“I grew up when the rebbe’s leadership was beginning. The rebbe was like a father to me, like a grandfather, a consummate teacher. He was the one that I turned to when I had great moments of joy. He was the one that I turned to when I had moments of sorrow. And he was always there for me.
“What impressed me about the rebbe? His vast knowledge. His knowledge in every aspect of life, not only Jewish life, which I was witness to. I learned well because I wanted to please him. It’s not that he had a hold. It was not, by far, that he didn’t give everyone the freedom that they needed. People could come and go as they wanted.
“I came to him on my third birthday. I have vague memories of going into his office and him giving me my first siddur.”
So, very personal. . .
“That’s right, but it’s also the aspect of the rebbe as a world leader.”
(Rabbi Kotlarsky recounts witnessing a meeting between the rebbe and Sen. Frank Lautenberg, a man known not only as politically powerful but as very wealthy.) “Lautenberg thought he was going to be asked for some serious money. Instead the rebbe said: ‘If I wake up tomorrow morning and you’re the same person, then I have achieved nothing.’’”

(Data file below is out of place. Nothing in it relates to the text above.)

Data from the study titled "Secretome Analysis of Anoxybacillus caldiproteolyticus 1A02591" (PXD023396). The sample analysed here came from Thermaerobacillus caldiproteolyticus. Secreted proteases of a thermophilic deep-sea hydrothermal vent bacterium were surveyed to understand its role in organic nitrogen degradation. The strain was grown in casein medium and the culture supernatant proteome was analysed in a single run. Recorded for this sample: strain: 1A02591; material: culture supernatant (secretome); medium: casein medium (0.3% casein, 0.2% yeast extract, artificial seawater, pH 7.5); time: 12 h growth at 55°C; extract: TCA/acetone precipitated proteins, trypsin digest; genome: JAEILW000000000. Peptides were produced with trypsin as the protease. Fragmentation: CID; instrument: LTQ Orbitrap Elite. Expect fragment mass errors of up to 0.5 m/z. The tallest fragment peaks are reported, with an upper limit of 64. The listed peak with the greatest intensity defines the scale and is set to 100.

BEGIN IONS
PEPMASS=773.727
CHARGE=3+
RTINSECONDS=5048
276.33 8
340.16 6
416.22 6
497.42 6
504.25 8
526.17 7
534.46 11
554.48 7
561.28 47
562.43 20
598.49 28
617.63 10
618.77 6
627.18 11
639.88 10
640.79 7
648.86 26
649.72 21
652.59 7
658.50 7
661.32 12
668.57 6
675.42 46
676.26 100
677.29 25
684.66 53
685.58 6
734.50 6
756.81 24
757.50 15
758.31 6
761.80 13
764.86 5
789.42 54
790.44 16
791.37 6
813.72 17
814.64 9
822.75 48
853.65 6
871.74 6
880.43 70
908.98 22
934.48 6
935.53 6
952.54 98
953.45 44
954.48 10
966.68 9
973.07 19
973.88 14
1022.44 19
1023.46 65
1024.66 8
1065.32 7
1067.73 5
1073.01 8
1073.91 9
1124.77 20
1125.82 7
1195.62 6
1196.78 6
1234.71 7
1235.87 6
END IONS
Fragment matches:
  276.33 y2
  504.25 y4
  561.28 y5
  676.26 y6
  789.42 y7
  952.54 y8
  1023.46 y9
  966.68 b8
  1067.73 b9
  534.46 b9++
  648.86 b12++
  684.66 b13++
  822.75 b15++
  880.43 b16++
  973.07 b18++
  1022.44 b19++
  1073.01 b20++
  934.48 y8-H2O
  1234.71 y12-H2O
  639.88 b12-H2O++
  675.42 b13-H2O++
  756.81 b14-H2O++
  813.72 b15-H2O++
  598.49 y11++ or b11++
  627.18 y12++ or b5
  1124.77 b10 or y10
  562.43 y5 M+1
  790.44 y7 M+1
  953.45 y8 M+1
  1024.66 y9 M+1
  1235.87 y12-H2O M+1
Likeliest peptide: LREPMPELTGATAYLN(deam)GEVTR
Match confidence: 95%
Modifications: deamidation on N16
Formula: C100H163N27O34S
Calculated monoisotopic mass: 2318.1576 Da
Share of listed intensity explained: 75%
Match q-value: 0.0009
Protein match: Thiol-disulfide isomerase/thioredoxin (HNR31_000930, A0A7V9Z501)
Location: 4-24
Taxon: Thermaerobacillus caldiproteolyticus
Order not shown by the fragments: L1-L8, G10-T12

That’s a pretty fearless statement.
“The rebbe was a very fearless individual.”
Is it hard now, being a leader in the movement without him?
“You say, ‘a leader in the movement.’ You know, it’s the rebbe who is still leading the movement. I’m an advanced bureaucrat. I don’t ascribe leadership to myself in any form or fashion. As I say, if anyone were to go to Mumbai or Nigeria or anywhere and say he’s going there for me, before he goes he should visit a prominent psychiatrist.”
Was dealing with the Holtzbergs in Mumbai the most difficult thing you’ve ever had to do?
“Definitely. Gavi was very close to me, and Rivka too. He used to call me and talk to me about things he said he couldn’t talk to his father or father-in-law about. We developed a very close bond.
“He was the last person that I thought would be killed. He had such life. He had immense obstacles with his children and everything and he was the ultimate happy person.”
Did it change the movement when that happened, when Chabad was targeted by terror?
“We are definitely much more security conscious.”
Was your faith of great assistance to you in a time of trauma and crisis like that?
“Without belief in G-d, there are a lot of things that you can’t answer.”
It’s very apparent that it still hurts you.